Abstract and Keywords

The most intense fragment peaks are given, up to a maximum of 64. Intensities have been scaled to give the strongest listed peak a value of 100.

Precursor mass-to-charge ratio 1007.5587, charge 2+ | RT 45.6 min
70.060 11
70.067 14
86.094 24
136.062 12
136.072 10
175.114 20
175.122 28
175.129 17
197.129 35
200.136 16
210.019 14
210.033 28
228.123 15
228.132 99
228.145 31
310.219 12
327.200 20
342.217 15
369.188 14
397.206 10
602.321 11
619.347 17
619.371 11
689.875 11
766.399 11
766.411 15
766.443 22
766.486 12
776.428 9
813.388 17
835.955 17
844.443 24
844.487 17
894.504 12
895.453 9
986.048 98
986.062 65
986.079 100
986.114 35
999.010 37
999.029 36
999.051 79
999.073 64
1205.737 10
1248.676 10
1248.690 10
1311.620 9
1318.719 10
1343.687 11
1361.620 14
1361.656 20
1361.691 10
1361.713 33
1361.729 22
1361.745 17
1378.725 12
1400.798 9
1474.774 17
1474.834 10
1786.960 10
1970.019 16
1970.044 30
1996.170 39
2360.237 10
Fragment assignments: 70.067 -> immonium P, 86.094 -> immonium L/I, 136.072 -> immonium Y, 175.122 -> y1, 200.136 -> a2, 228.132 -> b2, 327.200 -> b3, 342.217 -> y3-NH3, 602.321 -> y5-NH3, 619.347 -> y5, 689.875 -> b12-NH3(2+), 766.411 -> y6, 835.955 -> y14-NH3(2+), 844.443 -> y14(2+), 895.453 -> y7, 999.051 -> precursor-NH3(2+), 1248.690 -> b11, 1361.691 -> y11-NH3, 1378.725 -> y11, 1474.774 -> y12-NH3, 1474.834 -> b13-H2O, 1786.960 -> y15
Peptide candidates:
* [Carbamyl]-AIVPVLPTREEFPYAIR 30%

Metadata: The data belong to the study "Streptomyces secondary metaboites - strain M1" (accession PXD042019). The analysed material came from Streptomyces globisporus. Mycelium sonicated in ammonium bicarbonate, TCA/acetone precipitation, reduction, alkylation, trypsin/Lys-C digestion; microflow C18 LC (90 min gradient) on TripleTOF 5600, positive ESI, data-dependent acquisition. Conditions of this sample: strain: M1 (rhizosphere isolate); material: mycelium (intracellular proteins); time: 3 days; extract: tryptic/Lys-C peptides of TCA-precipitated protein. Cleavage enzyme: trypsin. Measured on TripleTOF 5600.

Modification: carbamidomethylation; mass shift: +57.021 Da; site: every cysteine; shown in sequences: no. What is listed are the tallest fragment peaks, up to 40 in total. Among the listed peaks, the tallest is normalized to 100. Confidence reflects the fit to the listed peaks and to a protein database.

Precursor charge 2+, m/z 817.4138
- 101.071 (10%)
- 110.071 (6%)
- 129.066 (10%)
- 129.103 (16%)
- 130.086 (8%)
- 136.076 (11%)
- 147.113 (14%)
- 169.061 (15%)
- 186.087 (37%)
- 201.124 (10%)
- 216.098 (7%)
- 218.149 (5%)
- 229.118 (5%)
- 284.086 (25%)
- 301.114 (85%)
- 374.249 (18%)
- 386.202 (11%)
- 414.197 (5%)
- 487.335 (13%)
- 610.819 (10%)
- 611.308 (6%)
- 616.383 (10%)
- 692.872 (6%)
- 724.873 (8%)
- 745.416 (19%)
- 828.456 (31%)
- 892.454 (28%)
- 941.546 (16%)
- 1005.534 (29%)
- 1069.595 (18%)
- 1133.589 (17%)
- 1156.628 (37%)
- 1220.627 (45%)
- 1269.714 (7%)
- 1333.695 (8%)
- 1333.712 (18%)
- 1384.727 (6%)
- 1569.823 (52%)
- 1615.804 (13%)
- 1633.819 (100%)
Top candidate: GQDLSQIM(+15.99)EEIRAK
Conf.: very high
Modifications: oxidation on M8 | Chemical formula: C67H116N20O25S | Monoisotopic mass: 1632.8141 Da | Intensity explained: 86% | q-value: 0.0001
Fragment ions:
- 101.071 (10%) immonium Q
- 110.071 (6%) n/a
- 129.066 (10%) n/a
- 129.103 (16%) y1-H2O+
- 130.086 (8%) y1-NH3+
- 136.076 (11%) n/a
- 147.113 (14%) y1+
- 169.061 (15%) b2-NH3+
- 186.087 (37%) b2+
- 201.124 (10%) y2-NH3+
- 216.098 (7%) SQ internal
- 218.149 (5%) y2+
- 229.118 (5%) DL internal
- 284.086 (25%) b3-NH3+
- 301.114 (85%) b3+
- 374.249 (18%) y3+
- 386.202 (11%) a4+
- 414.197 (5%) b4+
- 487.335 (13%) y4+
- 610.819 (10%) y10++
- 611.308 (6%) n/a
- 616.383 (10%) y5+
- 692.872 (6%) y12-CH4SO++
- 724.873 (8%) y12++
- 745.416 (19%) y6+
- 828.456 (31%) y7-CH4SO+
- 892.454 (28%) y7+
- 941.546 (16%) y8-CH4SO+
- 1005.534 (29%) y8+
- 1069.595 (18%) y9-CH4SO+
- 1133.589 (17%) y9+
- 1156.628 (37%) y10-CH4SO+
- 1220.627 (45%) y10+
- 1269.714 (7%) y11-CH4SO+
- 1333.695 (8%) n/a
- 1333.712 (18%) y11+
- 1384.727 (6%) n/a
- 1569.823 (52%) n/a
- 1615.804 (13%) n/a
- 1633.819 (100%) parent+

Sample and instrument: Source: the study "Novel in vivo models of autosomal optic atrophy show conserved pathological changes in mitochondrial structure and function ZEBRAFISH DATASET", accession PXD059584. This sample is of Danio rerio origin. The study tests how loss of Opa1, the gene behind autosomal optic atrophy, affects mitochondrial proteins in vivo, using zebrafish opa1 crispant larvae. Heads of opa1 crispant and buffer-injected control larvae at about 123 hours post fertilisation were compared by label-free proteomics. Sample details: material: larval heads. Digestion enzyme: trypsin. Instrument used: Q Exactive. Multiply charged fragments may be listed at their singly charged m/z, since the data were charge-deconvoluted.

Decades of research in human and animal auditory psychophysics have provided a theoretical framework for understanding brain mechanisms responsible for mediating these functional abilities. The precedence effect (PE) and binaural masking level difference (BMLD) are two effects that have been studied in depth in order to understand auditory mechanisms that enhance localization, detection, and perception of signals under complex listening situations. This article provides an overview of recent studies in the field of electrophysiology that potentially illuminate those processes by which perceptual effects are achieved. Physiological studies have been undertaken in areas of the brain that are known to mediate mechanisms responsible for sound localization abilities. The article summarizes the behavioral findings in these various species, which suggests that the PE is a robust phenomenon that exists in both mammalian and non-mammalian species. Further, it discusses evidence that physiological correlates of the PE, and its phenomena, have been discovered in the auditory systems of various species.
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